Many things change in 15 years. A decade goes by, an infant grows into a teen. A U.S.
president can be elected three times, and a band can put out numerous albums. In that time, Glassjaw fans have been waiting for a third studio album. On December 1st, the band released Material Control, their first full-length LP since 2002’s Worship and Tribute.
In the period between albums, the band dropped several EP releases and lead vocalist Daryl Palumbo worked on side projects Head Automatica and Color Film. He also had setbacks due to Crohn’s disease and dealt with lineup changes. At present, he and guitarist Justin Beck are the only remaining original members of Glassjaw.
In an interview with Alternative Press, Palumbo and Beck revealed that they had not
been working on Material Control for 15 years; rather it only took two months to finish, resulting in 12 tracks.
The opener, “New White Extremity” features familiar elements of the group’s post-hardcore sound and its shrieking guitar parts. And though the listener can find melody in the vocals, the predominant shouting over top the instrumentals make for a harsh sound. The harshness continues on “Shira” but mellows out a bit more with a cleaner chorus. The first two songs were both released as singles, although the former was released two years ago.
Things don’t get any easier on the ears until “Strange Hours.” There’s a slower, Bluesy feel on this one but the distorted feedback combined with Palumbo’s phrasing give it an eerie feel that overrides any feeling of calm. “Bastille Day” is the oddest track serving as a collage of percussion that introduces “Pompeii.”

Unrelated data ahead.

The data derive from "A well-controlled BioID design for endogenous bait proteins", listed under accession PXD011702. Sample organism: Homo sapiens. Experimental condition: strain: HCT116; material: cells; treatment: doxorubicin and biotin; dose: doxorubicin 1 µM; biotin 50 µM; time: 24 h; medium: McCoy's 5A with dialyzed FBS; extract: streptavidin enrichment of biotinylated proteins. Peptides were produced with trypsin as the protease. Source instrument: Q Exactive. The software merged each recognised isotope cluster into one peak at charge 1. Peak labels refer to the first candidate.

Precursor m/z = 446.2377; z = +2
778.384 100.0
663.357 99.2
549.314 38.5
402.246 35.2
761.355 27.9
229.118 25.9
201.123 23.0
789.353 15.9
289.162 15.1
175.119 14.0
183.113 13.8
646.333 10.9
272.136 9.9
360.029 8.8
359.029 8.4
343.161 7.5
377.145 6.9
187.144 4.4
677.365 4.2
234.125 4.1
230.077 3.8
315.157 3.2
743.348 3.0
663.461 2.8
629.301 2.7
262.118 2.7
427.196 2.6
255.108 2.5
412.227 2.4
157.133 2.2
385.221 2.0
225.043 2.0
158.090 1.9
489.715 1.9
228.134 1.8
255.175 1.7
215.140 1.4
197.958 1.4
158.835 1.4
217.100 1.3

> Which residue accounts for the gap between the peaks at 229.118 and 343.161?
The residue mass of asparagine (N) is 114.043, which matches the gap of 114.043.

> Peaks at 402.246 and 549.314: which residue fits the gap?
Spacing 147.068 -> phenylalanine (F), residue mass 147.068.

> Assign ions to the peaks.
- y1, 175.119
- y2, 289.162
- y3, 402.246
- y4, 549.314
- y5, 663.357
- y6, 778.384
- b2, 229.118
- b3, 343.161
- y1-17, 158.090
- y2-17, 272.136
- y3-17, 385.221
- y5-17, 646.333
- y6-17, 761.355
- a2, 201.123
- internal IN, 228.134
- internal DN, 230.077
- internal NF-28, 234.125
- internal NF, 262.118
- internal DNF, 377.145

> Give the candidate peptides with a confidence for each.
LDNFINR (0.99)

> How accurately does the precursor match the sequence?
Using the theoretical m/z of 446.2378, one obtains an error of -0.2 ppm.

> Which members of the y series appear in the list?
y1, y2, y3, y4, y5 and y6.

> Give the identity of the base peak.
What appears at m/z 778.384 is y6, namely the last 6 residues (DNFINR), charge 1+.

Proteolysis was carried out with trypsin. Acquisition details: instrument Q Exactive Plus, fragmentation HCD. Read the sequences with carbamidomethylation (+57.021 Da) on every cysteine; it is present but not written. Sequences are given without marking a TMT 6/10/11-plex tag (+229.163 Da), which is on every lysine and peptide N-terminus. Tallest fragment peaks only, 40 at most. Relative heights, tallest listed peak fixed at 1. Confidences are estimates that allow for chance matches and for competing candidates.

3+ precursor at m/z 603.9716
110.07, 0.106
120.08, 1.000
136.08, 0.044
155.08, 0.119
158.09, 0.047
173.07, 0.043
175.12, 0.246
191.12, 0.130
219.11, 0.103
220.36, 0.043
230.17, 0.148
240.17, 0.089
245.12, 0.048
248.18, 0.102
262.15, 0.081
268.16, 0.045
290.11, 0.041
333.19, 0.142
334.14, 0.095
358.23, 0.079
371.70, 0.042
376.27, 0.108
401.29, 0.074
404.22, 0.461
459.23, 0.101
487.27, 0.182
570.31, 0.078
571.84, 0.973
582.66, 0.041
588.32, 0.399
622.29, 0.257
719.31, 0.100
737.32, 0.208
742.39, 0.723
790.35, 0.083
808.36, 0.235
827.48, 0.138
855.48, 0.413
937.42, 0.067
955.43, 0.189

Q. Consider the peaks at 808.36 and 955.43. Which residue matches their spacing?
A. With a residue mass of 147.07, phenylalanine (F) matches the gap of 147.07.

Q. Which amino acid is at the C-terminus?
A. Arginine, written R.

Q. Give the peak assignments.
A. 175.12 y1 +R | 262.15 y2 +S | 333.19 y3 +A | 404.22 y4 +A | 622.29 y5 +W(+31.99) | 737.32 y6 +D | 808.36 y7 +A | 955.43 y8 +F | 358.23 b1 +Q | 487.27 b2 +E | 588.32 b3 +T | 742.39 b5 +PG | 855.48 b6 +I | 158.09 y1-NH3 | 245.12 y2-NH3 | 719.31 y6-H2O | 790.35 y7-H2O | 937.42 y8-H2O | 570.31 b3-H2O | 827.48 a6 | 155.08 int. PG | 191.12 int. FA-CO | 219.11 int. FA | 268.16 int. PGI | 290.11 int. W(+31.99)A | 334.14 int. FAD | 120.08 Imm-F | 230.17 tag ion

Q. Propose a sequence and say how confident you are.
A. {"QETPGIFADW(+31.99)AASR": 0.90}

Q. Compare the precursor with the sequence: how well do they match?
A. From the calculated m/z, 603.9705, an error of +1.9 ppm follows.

The quick snare hits on “Closer” are telling of the band’s punk rock influence. As well, Palumbo demonstrates his ability to hit high notes that can’t be ignored. Beck’s skill shines with a shredding lick in the title track.
Collectively, this album may be heavier and more dissonant than the previous albums, but no major or outstanding changes in sound are apparent. Devotees that have waited almost two decades for Material Control shouldn’t be disappointed since the album follows the same formula fans fell in love with in the early ‘00s, but it’s much less accommodating when compared to songs like “Ape Dos Mil” from 2002’s Worship and Tribute.
The band members, their fans, and the world we live in may have changed during the 15-year span, but Glassjaw’s music, for the most part, has remained timeless.